In so brief a span of years we can hardly expect to find radical changes in engraving technique, and therefore this criteria is of little value as a means of identification for Parthian and Sasanian seals. The point, the drill, and the wheel were in use from Achaemenian times onward. On the ordinary Parthian or Sasanian seal the point was seldom employed except in the case of some refractory material such as quartz (pl. I, no. 1). The drill with a simple round point was also infrequent (as an exception, see pl. I, no. 2), and by far the bulk of the stones are produced on the wheel (pl. I, nos. 3, 5-8.([13]) Probably it was only by this method that engravers could keep up with the tremendous popular demand for their products.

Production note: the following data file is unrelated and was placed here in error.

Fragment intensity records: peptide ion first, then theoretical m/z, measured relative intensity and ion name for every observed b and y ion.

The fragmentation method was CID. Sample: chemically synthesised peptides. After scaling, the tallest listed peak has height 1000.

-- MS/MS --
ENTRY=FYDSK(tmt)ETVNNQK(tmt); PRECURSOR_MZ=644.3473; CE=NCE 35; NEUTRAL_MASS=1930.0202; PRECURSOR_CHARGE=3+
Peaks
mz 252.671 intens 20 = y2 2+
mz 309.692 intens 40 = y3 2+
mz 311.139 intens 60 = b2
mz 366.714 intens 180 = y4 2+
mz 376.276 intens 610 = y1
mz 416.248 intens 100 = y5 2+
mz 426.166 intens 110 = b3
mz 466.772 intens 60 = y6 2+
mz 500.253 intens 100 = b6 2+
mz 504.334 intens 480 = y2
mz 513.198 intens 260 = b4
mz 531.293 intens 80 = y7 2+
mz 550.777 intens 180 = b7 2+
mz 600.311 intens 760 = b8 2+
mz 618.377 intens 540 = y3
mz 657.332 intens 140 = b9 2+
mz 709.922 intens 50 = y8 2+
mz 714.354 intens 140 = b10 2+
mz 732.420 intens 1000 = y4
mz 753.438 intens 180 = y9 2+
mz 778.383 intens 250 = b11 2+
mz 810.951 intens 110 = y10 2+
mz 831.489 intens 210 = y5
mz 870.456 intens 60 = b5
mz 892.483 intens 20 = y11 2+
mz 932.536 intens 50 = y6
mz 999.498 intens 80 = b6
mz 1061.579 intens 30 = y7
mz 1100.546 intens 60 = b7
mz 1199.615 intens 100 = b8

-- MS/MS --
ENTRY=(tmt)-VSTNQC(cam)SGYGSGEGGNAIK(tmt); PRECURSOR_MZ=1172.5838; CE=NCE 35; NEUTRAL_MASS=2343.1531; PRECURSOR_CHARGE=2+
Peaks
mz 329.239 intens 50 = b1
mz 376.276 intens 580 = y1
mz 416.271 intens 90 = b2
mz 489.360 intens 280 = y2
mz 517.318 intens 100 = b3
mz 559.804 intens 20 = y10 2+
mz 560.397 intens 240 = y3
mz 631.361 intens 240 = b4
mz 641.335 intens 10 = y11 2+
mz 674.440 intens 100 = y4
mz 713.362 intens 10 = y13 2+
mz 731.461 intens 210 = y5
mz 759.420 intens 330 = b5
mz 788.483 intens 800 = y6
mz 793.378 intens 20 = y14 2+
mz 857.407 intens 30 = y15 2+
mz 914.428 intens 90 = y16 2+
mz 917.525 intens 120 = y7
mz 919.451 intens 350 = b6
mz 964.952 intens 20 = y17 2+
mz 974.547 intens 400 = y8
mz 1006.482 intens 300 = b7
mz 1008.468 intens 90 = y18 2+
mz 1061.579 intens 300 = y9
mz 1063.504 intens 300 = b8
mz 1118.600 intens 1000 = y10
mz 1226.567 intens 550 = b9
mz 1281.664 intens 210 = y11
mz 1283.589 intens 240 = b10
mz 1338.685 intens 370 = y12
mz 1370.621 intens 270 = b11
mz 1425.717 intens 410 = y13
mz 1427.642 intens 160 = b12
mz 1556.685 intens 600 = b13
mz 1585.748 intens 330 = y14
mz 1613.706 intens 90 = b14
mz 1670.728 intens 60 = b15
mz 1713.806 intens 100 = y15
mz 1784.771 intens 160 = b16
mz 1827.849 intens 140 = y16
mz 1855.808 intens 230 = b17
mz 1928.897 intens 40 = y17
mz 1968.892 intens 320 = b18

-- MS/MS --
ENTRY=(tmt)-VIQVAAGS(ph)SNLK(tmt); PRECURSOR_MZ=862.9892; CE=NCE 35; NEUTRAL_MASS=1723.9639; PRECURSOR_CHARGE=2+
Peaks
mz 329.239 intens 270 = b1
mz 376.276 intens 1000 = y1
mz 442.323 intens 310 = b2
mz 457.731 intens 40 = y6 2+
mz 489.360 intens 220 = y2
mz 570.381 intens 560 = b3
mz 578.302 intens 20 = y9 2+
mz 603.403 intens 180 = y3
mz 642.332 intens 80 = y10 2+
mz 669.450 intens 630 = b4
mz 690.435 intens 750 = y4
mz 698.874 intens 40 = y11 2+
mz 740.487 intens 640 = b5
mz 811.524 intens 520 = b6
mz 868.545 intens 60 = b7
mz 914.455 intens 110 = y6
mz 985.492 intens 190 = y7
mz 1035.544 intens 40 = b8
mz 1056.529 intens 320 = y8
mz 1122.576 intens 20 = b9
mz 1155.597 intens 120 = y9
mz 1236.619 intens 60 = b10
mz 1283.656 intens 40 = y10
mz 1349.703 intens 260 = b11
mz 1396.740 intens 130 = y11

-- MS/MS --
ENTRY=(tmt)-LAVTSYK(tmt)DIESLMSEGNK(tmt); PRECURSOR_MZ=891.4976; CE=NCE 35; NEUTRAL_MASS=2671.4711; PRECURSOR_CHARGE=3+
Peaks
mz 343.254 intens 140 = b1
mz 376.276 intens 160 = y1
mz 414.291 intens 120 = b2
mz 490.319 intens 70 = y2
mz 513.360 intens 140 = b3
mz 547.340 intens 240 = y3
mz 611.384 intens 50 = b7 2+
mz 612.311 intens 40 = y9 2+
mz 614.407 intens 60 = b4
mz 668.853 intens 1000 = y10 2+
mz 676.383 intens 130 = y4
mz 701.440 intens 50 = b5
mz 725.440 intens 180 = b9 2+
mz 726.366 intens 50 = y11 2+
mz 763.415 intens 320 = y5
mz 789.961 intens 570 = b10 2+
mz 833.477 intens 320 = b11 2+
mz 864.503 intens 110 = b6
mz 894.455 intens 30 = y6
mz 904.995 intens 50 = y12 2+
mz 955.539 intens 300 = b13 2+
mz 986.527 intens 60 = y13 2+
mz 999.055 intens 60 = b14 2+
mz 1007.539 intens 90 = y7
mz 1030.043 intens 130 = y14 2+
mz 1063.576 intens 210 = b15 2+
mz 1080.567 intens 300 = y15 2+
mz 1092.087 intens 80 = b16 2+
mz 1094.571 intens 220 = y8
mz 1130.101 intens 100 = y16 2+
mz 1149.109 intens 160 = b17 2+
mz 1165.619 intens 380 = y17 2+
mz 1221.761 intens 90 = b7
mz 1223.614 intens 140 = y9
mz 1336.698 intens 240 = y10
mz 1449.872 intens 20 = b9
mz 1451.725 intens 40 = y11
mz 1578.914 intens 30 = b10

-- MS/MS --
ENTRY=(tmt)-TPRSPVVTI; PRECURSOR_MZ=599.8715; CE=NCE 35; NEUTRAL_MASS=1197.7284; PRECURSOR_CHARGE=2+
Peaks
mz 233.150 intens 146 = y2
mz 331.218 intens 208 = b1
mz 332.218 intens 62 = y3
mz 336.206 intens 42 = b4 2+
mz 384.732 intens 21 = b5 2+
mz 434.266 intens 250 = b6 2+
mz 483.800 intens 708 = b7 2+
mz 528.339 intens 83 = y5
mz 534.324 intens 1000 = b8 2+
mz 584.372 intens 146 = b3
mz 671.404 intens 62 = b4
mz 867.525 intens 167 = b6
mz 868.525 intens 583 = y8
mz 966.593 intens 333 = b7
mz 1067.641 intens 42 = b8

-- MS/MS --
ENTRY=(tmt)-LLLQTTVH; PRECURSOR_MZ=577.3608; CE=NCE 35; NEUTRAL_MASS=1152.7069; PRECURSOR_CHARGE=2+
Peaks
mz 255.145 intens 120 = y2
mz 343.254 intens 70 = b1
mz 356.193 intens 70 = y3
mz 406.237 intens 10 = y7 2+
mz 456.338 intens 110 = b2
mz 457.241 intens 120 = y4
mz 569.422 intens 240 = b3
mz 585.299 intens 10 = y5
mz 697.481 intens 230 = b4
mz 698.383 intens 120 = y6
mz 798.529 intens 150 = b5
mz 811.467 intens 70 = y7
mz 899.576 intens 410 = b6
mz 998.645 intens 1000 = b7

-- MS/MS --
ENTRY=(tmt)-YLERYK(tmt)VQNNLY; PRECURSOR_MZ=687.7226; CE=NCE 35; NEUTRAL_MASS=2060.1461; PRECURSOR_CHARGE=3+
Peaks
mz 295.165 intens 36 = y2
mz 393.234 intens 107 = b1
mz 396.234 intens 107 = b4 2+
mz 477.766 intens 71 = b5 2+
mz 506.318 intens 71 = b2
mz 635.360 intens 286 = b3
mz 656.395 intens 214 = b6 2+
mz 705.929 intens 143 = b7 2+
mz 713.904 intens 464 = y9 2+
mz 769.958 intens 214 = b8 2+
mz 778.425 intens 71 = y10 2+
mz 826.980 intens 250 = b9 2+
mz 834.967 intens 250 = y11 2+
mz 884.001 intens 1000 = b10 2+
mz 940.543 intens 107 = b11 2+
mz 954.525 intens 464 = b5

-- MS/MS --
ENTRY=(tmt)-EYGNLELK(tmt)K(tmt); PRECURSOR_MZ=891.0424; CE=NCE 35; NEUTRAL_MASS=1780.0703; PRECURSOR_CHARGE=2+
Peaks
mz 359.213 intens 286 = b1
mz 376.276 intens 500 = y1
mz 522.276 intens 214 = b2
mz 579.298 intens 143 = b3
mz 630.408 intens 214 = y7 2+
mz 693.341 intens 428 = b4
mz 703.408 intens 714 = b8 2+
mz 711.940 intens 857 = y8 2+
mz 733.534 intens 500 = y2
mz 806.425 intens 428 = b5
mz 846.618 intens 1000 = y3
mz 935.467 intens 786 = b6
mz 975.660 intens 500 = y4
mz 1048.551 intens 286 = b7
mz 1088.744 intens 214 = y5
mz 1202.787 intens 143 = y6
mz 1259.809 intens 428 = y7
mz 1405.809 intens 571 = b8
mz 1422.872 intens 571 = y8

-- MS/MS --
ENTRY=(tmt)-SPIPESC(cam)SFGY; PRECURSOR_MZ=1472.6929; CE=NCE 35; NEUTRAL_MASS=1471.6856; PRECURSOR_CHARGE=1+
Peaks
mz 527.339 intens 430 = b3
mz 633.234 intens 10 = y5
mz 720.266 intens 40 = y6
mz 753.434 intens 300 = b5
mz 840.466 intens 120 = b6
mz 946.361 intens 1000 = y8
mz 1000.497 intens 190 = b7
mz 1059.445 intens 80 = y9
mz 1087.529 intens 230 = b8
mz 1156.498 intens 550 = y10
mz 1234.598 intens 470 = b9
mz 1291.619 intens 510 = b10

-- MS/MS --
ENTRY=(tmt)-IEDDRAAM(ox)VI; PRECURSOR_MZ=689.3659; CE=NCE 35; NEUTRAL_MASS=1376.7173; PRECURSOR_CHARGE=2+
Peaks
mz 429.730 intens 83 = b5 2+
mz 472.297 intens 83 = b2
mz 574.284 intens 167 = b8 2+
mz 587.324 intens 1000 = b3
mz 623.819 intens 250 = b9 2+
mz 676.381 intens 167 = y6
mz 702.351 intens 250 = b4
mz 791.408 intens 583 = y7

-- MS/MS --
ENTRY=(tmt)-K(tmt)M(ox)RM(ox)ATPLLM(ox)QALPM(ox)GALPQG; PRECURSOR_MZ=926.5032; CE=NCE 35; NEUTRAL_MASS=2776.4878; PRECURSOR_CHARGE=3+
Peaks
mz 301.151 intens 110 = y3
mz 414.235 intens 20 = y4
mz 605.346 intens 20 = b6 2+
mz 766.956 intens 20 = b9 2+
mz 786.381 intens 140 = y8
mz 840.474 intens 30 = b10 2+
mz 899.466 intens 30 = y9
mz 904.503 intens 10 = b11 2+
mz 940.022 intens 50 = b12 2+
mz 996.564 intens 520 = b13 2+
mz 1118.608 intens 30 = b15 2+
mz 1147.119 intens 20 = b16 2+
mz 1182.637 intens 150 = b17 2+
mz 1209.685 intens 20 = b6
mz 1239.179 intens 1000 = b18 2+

While the Achaemenian period (c. 550 BCE - 330 BCE) does not strictly fall within the scope of this article, the close connection and continuity of development in shape and design with the succeeding periods make a few words necessary.([14]) Both cylinder and stamp seals were used in Achaemenid times. One of the most characteristic shapes was the cone with rounded top and convex base (fig. 1-2). Another common style had flat sides with beveled edges and a square or rectangular base (fig. 3). Occasionally the sides were engraved.([15]) The scenes depicted most frequently are the combat between the king and some wild beast, various fanciful animals, hunting scenes or the worshiper before the altar from which flames arise. Winged sphinxes sometimes occur and the winged sun disk is a common symbol.